What is HF4Y?

Housing First for Youth (HF4Y) is a rights-based intervention for young people (aged 13-24) who are at risk of or experiencing homelessness. The goal of HF4Y is not simply to provide housing stability, but to support young people holistically and facilitate a healthy transition to adulthood. 

HF4Y programs must provide supports in addition to housing. These additional supports help youth to strengthen their sense of belonging and self-identity, connect them to community and assist in rebuilding and developing their relationships with family and natural supports. Having opportunities to connect to spiritual and cultural guidance, employment assistance, and clinical support is also required as one of the core principles of Housing First for Youth.

Housing and supports that are designed for adults but used to support young people CANNOT be considered HF4Y. These services do not consider young peoples’ stages of development and the unique challenges that come with early adulthood. Services that are not adapted for youth often place too much emphasis on “independence” and self-sufficiency at the expense of providing the necessary supports to assist young people through this phase of life: 

Housing options are also a key component to the HF4Y model. Housing needs of young people change over time, depending on their stage of development, life skills, ability, and income. Therefore, the supports and housing options offered to young people must have some variety, providing a range of options that can be tailored to unique circumstances. 

This blog will discuss examples of housing options that can be adapted to meet the principles of HF4Y.

Housing Options that Can be Adapted for HF4Y Principles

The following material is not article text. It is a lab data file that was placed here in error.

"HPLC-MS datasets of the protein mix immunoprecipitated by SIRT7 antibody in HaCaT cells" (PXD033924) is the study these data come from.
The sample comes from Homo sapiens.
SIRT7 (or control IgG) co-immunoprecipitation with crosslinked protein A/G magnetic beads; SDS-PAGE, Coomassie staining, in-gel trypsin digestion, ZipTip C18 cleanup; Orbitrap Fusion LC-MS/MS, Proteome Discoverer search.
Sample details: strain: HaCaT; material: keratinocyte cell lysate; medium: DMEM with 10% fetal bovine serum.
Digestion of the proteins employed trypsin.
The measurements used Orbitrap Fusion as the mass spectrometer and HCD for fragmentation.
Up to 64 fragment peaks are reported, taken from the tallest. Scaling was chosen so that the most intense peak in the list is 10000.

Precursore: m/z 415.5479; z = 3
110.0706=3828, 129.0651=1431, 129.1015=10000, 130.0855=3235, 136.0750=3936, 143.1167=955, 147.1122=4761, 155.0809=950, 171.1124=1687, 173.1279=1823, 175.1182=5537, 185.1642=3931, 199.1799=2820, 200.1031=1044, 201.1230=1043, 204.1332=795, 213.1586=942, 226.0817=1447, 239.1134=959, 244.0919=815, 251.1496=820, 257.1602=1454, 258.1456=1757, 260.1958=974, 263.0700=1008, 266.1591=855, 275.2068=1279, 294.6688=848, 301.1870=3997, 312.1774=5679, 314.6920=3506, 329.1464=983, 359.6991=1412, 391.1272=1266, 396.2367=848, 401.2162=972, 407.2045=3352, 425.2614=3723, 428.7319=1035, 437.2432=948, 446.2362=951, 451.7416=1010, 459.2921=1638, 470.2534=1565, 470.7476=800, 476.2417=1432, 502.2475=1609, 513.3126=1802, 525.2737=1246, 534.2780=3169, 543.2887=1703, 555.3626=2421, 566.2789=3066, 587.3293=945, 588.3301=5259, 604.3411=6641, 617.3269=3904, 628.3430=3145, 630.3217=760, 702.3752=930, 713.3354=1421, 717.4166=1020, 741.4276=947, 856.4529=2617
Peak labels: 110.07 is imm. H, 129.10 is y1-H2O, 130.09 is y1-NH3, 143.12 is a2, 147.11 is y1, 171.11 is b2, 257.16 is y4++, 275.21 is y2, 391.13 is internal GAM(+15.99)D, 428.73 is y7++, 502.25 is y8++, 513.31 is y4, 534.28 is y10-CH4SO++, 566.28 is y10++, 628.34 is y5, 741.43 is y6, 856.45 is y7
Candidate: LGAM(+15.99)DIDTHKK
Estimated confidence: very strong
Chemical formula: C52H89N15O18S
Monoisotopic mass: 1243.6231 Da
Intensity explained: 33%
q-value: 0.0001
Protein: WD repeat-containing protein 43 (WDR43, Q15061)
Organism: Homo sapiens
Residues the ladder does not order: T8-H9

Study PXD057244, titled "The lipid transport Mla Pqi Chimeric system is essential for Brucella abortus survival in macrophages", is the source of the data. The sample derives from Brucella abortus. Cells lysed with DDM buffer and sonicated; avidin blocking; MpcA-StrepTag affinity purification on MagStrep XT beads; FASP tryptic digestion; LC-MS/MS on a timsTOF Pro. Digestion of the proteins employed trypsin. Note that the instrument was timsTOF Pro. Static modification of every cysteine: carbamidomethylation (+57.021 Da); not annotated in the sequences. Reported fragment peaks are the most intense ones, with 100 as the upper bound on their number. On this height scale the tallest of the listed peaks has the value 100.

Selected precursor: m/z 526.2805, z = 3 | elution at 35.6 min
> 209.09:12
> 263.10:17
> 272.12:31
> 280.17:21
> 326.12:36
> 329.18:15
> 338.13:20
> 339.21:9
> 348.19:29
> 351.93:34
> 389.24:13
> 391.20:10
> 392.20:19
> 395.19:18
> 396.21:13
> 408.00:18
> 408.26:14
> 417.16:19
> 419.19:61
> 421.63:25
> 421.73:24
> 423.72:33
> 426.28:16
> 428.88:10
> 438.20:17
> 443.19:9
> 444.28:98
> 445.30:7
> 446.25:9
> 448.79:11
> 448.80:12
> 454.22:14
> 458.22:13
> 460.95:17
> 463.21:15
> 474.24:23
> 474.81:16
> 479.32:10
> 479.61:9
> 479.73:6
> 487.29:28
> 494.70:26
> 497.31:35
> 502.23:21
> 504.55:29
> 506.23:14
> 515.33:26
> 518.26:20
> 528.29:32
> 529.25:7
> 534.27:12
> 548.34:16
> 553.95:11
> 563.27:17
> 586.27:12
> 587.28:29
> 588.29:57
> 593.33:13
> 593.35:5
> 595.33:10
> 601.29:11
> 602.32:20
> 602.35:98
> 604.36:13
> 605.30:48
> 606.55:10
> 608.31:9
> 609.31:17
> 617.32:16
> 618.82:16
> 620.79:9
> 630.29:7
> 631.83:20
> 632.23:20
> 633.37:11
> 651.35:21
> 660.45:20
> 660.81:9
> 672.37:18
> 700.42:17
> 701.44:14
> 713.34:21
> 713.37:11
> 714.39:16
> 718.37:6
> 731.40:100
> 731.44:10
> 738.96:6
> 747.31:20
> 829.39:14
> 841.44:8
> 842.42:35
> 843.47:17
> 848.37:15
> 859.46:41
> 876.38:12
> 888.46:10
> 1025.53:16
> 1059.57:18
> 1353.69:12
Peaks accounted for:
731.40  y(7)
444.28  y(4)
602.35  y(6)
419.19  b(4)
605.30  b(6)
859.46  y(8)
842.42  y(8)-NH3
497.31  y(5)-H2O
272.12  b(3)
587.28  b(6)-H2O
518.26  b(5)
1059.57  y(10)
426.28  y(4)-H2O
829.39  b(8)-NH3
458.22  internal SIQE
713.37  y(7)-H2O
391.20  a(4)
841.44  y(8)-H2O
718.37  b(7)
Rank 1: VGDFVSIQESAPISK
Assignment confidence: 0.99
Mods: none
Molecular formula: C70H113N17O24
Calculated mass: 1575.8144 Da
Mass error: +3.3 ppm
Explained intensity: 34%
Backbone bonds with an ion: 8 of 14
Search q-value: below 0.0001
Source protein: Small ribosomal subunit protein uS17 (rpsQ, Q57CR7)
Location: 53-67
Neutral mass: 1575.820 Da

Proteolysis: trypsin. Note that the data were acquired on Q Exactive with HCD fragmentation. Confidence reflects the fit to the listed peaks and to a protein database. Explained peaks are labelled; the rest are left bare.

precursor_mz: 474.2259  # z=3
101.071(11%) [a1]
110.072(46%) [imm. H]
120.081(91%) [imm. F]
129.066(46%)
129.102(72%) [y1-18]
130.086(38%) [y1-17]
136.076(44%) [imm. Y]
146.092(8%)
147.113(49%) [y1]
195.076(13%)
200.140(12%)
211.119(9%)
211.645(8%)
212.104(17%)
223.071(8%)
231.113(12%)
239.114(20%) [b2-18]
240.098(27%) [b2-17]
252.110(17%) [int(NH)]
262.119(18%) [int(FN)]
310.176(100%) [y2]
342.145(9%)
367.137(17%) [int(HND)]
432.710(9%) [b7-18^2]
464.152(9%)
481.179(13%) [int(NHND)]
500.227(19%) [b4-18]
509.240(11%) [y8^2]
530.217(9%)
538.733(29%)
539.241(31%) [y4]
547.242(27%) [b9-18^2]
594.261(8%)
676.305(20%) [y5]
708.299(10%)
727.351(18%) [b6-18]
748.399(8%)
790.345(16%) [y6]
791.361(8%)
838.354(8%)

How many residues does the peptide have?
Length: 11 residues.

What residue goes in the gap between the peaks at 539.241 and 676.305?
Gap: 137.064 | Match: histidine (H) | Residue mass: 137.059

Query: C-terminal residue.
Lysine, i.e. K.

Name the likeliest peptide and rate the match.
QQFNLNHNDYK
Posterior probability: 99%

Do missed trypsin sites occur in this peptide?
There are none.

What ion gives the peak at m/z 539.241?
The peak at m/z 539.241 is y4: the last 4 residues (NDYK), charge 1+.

The ideal outcome for many young people is that they return home or identify a caring adult or natural support they can live with. This can be achieved through interventions and services that enhance and strengthen family and natural supports (FNS) such as family reconnection and mediation. 


“Host Homes” are a short-term accommodation style designed to support young people while long-term housing is being arranged. For example, a young person may stay in their community with a Host Home provider and receive case management support as an alternative to accessing emergency shelters.

Host Homes can be used when young people and their families need space from each other to work through conflicts, or when the home environment may be unsafe for the youth to return and other housing options need to be explored


Actual living arrangements within a transitional housing model can vary, but key examples are highlighted below.

Foyers offer an integrated living model where young people are housed for a longer period than is typical. This living model ensures that youth are supported to grow and practice their living skills. There is an intentional focus on education, training, and employment. One example of Foyers is the Haven’s Way program in Calgary, Alberta.

Shared Accommodations models also provide an interesting approach. In the first stage, young people live in settings where they share living space (separate bedrooms but shared cooking and living spaces). In the second stage, young people may move into separate bachelor apartments within the same facility. This allows young people to transition to independent living in a supportive environment.

Another example of transitional housing originates from Denmark, where a certain number of rooms within university/college dorms are allocated to youth that have experienced homelessness. This provides them with a positive peer environment that can eventually lead to independent living.